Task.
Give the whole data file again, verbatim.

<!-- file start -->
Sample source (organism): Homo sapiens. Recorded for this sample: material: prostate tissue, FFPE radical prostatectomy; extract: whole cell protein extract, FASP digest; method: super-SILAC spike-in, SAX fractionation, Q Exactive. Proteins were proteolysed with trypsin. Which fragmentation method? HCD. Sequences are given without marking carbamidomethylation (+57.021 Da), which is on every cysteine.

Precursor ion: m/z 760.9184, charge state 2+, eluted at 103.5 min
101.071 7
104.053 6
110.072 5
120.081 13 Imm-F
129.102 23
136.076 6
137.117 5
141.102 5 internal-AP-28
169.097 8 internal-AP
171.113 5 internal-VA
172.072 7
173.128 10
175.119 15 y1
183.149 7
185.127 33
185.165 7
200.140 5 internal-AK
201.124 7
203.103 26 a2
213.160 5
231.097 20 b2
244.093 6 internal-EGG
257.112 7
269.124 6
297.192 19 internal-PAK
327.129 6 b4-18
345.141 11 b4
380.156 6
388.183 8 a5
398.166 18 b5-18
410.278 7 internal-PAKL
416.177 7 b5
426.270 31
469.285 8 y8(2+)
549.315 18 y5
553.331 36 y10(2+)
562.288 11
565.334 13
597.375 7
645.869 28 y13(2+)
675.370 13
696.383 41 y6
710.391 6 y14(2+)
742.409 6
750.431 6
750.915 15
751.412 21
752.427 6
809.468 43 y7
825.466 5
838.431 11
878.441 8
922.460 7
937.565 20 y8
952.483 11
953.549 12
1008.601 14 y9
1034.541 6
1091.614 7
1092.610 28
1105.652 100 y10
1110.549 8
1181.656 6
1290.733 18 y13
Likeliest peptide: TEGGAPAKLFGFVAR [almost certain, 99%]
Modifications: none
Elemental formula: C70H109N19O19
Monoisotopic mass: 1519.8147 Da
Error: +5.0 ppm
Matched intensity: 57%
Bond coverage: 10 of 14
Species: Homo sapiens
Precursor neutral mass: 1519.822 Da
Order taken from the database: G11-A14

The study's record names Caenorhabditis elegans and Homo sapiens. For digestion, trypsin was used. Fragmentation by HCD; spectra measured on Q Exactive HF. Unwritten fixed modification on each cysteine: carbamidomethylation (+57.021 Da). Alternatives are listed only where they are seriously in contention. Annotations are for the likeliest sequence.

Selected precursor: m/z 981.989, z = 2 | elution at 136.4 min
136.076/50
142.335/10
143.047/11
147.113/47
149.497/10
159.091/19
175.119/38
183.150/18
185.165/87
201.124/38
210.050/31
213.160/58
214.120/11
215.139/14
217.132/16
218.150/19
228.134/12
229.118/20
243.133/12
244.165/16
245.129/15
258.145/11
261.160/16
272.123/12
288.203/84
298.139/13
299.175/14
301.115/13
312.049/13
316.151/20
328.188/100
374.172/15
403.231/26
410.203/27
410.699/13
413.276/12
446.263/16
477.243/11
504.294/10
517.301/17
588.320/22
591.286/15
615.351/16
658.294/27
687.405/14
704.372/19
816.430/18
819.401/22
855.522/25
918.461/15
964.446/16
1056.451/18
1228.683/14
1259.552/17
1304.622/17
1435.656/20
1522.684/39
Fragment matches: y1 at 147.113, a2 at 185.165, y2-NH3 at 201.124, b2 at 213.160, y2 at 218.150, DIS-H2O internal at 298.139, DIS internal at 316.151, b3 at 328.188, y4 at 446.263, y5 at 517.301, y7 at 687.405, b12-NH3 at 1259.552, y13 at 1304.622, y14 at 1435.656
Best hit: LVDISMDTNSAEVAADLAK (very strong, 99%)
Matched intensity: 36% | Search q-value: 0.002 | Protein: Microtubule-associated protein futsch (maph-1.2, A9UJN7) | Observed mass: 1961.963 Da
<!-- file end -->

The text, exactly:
Sample source (organism): Homo sapiens. Recorded for this sample: material: prostate tissue, FFPE radical prostatectomy; extract: whole cell protein extract, FASP digest; method: super-SILAC spike-in, SAX fractionation, Q Exactive. Proteins were proteolysed with trypsin. Which fragmentation method? HCD. Sequences are given without marking carbamidomethylation (+57.021 Da), which is on every cysteine.

Precursor ion: m/z 760.9184, charge state 2+, eluted at 103.5 min
101.071 7
104.053 6
110.072 5
120.081 13 Imm-F
129.102 23
136.076 6
137.117 5
141.102 5 internal-AP-28
169.097 8 internal-AP
171.113 5 internal-VA
172.072 7
173.128 10
175.119 15 y1
183.149 7
185.127 33
185.165 7
200.140 5 internal-AK
201.124 7
203.103 26 a2
213.160 5
231.097 20 b2
244.093 6 internal-EGG
257.112 7
269.124 6
297.192 19 internal-PAK
327.129 6 b4-18
345.141 11 b4
380.156 6
388.183 8 a5
398.166 18 b5-18
410.278 7 internal-PAKL
416.177 7 b5
426.270 31
469.285 8 y8(2+)
549.315 18 y5
553.331 36 y10(2+)
562.288 11
565.334 13
597.375 7
645.869 28 y13(2+)
675.370 13
696.383 41 y6
710.391 6 y14(2+)
742.409 6
750.431 6
750.915 15
751.412 21
752.427 6
809.468 43 y7
825.466 5
838.431 11
878.441 8
922.460 7
937.565 20 y8
952.483 11
953.549 12
1008.601 14 y9
1034.541 6
1091.614 7
1092.610 28
1105.652 100 y10
1110.549 8
1181.656 6
1290.733 18 y13
Likeliest peptide: TEGGAPAKLFGFVAR [almost certain, 99%]
Modifications: none
Elemental formula: C70H109N19O19
Monoisotopic mass: 1519.8147 Da
Error: +5.0 ppm
Matched intensity: 57%
Bond coverage: 10 of 14
Species: Homo sapiens
Precursor neutral mass: 1519.822 Da
Order taken from the database: G11-A14

The study's record names Caenorhabditis elegans and Homo sapiens. For digestion, trypsin was used. Fragmentation by HCD; spectra measured on Q Exactive HF. Unwritten fixed modification on each cysteine: carbamidomethylation (+57.021 Da). Alternatives are listed only where they are seriously in contention. Annotations are for the likeliest sequence.

Selected precursor: m/z 981.989, z = 2 | elution at 136.4 min
136.076/50
142.335/10
143.047/11
147.113/47
149.497/10
159.091/19
175.119/38
183.150/18
185.165/87
201.124/38
210.050/31
213.160/58
214.120/11
215.139/14
217.132/16
218.150/19
228.134/12
229.118/20
243.133/12
244.165/16
245.129/15
258.145/11
261.160/16
272.123/12
288.203/84
298.139/13
299.175/14
301.115/13
312.049/13
316.151/20
328.188/100
374.172/15
403.231/26
410.203/27
410.699/13
413.276/12
446.263/16
477.243/11
504.294/10
517.301/17
588.320/22
591.286/15
615.351/16
658.294/27
687.405/14
704.372/19
816.430/18
819.401/22
855.522/25
918.461/15
964.446/16
1056.451/18
1228.683/14
1259.552/17
1304.622/17
1435.656/20
1522.684/39
Fragment matches: y1 at 147.113, a2 at 185.165, y2-NH3 at 201.124, b2 at 213.160, y2 at 218.150, DIS-H2O internal at 298.139, DIS internal at 316.151, b3 at 328.188, y4 at 446.263, y5 at 517.301, y7 at 687.405, b12-NH3 at 1259.552, y13 at 1304.622, y14 at 1435.656
Best hit: LVDISMDTNSAEVAADLAK (very strong, 99%)
Matched intensity: 36% | Search q-value: 0.002 | Protein: Microtubule-associated protein futsch (maph-1.2, A9UJN7) | Observed mass: 1961.963 Da